WASHINGTON — Juvenile justice studies could be weakened by the transfer of the five research managers in the Office of Juvenile Justice and Delinquency Prevention (OJJDP) into the National Institute of Justice (NIJ), said Jeffrey Butts, director of the John Jay College of Criminal Justice Research and Evaluation Center.
“We could end up with a significantly weaker research program. Juvenile issues will inevitably fall lower on the priority list, despite everyone’s best intentions,” he cautioned.
The five personnel comprise the entire OJJDP Research Unit, which is a part of the Innovation and Research Division.
When consolidation was proposed by previous administrations, the consensus among juvenile justice experts was that the risks outweighed the benefits, Butts said.
The reorganization of the OJJDP also includes the transferring of its statistics functions into the Bureau of Justice Statistics.
The schedule for both changes has not yet been decided.
“The principal goals of transferring OJJDP’s research and evaluation functions back to NIJ is to improve efficiency and coordination,” said Office of Justice Programs (OJP) spokesperson Jim Goodwin. The consolidations are meant to support a unified strategic research agenda and fully utilize existing scientific knowledge and technical expertise across all program areas.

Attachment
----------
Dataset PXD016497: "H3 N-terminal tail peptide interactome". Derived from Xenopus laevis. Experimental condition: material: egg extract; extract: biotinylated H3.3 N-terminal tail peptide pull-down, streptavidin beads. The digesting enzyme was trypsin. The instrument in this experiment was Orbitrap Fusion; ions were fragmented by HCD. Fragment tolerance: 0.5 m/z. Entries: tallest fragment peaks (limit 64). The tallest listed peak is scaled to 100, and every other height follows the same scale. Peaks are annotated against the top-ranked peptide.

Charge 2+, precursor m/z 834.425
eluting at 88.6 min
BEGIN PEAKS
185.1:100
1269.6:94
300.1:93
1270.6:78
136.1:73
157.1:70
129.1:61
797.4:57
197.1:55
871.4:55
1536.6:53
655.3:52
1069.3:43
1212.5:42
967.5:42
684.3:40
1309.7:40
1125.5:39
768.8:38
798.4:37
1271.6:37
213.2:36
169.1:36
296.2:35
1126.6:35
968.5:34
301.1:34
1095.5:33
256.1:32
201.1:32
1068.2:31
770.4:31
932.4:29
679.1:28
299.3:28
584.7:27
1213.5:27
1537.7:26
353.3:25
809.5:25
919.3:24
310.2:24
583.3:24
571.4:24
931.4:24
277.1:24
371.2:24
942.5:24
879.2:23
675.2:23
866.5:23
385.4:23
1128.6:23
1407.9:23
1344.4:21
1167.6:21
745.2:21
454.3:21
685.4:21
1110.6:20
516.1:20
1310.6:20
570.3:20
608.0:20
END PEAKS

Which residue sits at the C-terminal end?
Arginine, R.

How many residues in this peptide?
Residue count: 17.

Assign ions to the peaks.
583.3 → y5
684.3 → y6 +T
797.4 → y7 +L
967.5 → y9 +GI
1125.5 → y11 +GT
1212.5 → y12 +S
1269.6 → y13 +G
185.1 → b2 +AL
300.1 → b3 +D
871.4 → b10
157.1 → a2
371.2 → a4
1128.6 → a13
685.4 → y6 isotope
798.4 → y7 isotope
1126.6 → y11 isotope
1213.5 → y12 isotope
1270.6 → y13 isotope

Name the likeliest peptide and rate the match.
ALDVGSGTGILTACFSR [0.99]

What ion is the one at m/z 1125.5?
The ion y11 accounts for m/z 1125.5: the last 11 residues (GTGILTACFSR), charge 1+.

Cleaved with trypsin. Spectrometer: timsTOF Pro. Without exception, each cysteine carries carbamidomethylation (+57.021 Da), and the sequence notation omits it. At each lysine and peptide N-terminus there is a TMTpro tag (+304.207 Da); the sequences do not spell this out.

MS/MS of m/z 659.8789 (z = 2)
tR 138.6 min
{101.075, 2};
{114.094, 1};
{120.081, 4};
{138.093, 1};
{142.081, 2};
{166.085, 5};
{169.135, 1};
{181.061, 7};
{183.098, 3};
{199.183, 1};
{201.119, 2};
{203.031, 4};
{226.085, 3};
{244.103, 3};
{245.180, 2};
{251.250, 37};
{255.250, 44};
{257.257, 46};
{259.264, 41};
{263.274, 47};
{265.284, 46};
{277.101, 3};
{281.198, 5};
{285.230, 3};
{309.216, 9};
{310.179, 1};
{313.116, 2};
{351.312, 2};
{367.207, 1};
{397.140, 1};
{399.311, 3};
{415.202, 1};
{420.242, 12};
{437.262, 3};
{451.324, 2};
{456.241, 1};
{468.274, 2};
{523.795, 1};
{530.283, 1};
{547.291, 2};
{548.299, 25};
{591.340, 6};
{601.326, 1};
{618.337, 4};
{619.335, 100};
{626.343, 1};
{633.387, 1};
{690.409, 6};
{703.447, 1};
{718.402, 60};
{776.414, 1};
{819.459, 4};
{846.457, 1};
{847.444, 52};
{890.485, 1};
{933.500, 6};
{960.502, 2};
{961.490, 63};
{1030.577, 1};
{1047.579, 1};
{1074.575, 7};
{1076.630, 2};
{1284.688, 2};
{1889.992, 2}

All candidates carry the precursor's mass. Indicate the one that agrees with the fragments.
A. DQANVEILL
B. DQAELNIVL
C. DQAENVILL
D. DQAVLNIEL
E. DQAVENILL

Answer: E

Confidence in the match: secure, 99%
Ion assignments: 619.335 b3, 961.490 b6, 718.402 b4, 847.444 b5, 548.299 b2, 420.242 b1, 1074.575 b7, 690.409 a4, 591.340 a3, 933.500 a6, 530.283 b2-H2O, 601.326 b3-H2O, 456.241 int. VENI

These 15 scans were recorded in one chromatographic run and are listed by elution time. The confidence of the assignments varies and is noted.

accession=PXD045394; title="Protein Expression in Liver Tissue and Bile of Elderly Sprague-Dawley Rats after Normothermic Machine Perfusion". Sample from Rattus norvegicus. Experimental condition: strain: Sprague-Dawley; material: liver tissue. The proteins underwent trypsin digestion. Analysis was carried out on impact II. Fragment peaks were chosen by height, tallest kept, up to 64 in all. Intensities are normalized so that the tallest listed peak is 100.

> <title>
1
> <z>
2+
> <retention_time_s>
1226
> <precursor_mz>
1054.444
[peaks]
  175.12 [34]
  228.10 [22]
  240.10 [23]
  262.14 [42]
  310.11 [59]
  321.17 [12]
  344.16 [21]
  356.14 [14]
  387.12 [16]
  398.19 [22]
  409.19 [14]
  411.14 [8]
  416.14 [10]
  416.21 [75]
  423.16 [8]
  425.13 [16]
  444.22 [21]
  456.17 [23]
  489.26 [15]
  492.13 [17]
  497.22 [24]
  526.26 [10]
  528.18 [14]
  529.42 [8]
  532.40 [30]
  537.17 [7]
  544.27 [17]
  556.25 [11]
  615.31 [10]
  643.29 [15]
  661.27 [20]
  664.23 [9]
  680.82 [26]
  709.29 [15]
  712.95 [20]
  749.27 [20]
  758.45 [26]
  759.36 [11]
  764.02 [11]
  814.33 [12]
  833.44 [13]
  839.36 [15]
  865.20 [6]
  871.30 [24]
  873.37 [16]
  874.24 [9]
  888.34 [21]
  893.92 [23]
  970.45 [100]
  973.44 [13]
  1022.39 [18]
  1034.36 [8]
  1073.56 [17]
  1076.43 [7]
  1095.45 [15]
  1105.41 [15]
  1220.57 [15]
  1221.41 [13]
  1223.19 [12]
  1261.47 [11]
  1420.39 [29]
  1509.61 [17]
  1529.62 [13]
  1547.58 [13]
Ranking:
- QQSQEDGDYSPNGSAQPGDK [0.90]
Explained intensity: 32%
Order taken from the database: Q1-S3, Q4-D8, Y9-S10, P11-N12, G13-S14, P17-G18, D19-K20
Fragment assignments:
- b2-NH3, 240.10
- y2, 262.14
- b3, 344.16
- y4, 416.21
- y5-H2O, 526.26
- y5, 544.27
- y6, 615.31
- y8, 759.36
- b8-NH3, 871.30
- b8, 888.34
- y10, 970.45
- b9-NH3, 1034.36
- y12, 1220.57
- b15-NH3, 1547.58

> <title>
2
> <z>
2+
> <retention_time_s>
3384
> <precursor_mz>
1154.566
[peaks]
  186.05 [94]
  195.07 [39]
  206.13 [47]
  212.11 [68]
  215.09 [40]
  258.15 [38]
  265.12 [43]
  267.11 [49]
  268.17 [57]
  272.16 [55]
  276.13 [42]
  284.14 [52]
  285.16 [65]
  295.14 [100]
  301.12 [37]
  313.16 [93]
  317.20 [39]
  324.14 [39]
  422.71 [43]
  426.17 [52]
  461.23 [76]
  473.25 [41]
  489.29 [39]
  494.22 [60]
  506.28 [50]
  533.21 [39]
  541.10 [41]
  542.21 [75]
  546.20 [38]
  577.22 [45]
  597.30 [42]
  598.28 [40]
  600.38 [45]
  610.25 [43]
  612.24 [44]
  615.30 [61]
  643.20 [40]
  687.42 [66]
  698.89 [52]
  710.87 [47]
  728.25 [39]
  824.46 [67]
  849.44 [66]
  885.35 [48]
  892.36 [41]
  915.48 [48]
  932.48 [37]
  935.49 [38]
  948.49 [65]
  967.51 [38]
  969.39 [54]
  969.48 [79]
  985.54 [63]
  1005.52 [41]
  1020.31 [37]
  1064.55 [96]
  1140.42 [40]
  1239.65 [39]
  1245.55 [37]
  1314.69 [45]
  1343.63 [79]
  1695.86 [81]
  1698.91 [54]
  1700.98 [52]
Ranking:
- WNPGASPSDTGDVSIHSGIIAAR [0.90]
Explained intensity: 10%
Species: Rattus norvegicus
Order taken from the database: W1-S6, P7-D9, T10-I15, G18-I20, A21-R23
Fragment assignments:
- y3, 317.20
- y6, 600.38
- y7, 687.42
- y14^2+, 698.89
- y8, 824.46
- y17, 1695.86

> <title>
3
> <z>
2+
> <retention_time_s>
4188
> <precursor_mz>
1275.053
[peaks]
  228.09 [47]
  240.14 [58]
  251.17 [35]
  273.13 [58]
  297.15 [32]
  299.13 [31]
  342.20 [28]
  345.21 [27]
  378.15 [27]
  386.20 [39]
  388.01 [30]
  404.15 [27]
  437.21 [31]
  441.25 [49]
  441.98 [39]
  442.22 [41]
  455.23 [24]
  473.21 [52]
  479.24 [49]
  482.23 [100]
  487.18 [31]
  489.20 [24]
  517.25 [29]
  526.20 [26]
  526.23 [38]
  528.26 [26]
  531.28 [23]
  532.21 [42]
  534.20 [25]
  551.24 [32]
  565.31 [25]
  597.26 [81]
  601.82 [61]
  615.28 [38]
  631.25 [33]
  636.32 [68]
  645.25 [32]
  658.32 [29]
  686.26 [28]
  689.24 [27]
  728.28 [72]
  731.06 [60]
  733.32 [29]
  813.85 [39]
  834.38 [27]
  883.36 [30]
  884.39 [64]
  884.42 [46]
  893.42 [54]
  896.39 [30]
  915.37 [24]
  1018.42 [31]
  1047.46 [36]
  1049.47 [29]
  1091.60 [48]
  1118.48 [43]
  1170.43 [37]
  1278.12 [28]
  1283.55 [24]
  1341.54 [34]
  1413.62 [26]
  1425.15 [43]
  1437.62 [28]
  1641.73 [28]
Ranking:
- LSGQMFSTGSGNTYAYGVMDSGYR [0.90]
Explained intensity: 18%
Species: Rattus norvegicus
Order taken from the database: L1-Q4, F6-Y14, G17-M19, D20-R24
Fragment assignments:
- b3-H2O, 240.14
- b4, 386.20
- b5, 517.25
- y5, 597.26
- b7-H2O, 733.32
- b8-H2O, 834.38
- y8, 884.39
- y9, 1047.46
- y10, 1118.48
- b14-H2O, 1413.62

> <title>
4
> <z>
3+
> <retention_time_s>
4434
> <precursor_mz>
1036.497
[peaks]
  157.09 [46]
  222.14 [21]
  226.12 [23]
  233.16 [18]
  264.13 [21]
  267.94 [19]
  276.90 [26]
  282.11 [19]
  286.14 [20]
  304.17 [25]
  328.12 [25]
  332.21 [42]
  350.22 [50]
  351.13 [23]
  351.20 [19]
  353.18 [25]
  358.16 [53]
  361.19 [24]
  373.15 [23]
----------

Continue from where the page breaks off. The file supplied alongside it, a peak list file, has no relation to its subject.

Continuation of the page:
OJJDP and NIJ are part of OJP.
The research managers who are being transferred will have the advantage of access to a research infrastructure and the chance to collaborate with other social scientist colleagues who are also working on juvenile justice research as part of a larger NIJ research agenda, he said.
Both OJJDP and NIJ have conducted juvenile justice research, so the merger will simplify coordination, Goodwin said.
Funding already obligated for specific grants managed by the OJJDP Research Unit will be transferred with the unit’s members as they move to other offices and bureaus within OJP.
Future funding levels are yet to be determined.
Goodwin said he didn’t know if any of the five research managers scheduled to be transferred have quit their jobs rather than be reassigned to NIJ.